In fact, if you ever find yourself thinking "I'm going to do ___ to stand out from all the other candidates," you better be referring to (a) being an incredibly qualified candidate, (b) writing a great cover letter, and/or (c) being friendly, responsive, thoughtful, and enthusiastic. If you're filling in the blank in that sentence with anything not related to the actual quality of your candidacy, you're probably getting too gimmicky and losing focus on what really does stand out.

P.S. Totally unrelated: If you haven't taken my quick survey yet, please take it now ... and thanks!

tell me what you think

You ask me questions all the time, and now I want to ask you a couple.

I'm working with Ben Eubanks to create something kind of awesome, but I want to ask you a couple of questions in order to narrow down the direction we're taking it in so that we can make sure it actually has value to you.

Would you answer four short questions for me? All sorts of excitement awaits you in a few weeks if you do (including something free in exchange for your help) ...

Sunday, August 1, 2010

when I talk to HR, don't they have to keep it confidential?

A reader writes:

I had a conversation with the HR Director about something happening in my department. She went to my boss with the issue, citing me as the source. This was not an official complaint by me, as we were not in her office but in the lunchroom. However, I considered conversations with HR professionals to be in confidence. Was I in error?

HR people aren't doctors or priests; there's no confidentiality statute and you shouldn't assume confidentiality when talking to them, even if you're at lunch. Even if you're talking to them when you run into them at the grocery store over the weekend.

HR is there to serve the company; their loyalty and responsibilities are to the employer. If they hear information that they judge needs to be shared or used to address a situation, their job obligates them to do that. A parallel: Imagine you're a computer programmer and you learn there's a serious bug in the software you're working on, but you do nothing. You'd be being negligent and not doing your job, right? It's the same thing with HR.

Now, in some cases, you can talk to HR in confidence if you explicitly work out an understanding of confidentiality before you share. But even then, it might not really be kept confidential. I've seen plenty of cases where a HR person judged that the best interests of the company required that the information be passed along, even after promising confidentiality to the employee.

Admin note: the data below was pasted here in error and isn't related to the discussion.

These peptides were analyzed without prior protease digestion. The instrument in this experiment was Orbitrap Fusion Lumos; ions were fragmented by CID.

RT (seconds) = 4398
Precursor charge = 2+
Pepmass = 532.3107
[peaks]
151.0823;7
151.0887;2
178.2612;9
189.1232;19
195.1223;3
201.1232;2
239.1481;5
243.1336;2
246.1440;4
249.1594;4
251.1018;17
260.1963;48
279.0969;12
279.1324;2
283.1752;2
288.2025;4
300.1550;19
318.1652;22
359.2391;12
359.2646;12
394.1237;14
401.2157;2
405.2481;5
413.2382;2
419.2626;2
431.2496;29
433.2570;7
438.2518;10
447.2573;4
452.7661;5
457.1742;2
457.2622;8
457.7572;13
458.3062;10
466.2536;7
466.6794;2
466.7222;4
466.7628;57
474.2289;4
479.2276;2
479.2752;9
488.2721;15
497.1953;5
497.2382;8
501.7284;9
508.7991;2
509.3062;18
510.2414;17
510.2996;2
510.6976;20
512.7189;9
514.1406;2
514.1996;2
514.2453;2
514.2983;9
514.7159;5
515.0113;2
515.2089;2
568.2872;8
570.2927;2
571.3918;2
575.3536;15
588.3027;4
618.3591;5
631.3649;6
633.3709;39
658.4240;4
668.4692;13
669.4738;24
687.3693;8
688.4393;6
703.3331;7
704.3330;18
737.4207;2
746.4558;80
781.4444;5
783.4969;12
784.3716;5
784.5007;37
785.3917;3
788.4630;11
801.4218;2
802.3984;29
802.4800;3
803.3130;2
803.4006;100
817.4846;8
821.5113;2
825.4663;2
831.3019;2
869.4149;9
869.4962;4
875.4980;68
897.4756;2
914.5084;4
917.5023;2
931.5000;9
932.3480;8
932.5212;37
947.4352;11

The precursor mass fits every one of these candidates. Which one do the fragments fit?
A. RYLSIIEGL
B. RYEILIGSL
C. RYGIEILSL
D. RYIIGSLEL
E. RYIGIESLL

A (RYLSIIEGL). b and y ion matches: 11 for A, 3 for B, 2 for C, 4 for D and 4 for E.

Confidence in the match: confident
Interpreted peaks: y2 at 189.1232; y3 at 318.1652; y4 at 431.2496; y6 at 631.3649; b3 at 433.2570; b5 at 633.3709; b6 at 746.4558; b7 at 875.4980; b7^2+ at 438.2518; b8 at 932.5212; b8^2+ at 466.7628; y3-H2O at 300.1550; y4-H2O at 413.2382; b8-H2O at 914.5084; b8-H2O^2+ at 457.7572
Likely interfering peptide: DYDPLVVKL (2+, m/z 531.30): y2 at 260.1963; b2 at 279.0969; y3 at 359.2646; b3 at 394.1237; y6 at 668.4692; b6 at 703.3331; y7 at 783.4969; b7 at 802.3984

Additionally, there are cases where HR is actually required to report things, no matter how vehemently the employee requests confidentiality: They have to report any concerns about harassment or illegal behavior, even if you beg them not to.

Now, should it be this way? Is HR in the wrong to operate like this?  The reality is, HR is there to serve the interests of the employer. To the extent that they also serve the interests of the employees, it's in service of the larger goal of serving the company. For instance, they may do work on employee retention or morale -- but that's because it's in the employer's interests to retain good employees and to care about morale, not because their primary "clients" are employees. And similarly, if HR hears about, say, an incompetent or struggling manager, HR's job is (generally) to find a way to address it.  They can't remain quiet if that would violate their professional obligation to the company.

But there are good ways and bad ways of doing this:

Bad = letting an employee think something will be confidential but then sharing it anyway

Good = explaining to the employee that it can't be confidential and how the information will be used, and possibly agreeing to keep their name out of it to the extent possible (which may be zero, depending)

HR people (or managers, for that matter) who mislead employees about confidentiality not only are operating without integrity but are also pretty much guaranteeing that over time no one will trust them, respect them, or tell them anything.

But HR people and managers who are clear and direct about how they may need to use information -- and who don't promise confidentiality before knowing if they can really keep that promise, instead saying explicitly, "I can't promise you that I can keep what you tell me off-the-record; I don't want you to think something is private because I may end up being obligated to share it" -- are generally able to maintain trusting and professional relationships with those around them. 

So back to your situation: Was the HR director in the wrong? It doesn't sound like you asked for or she promised confidentiality. You could definitely argue that she should have made a point of telling you that she would need to act on the information, but you could also argue that she assumed that was understood by virtue of you talking with her about it at all. 

Overall, never assume confidentiality.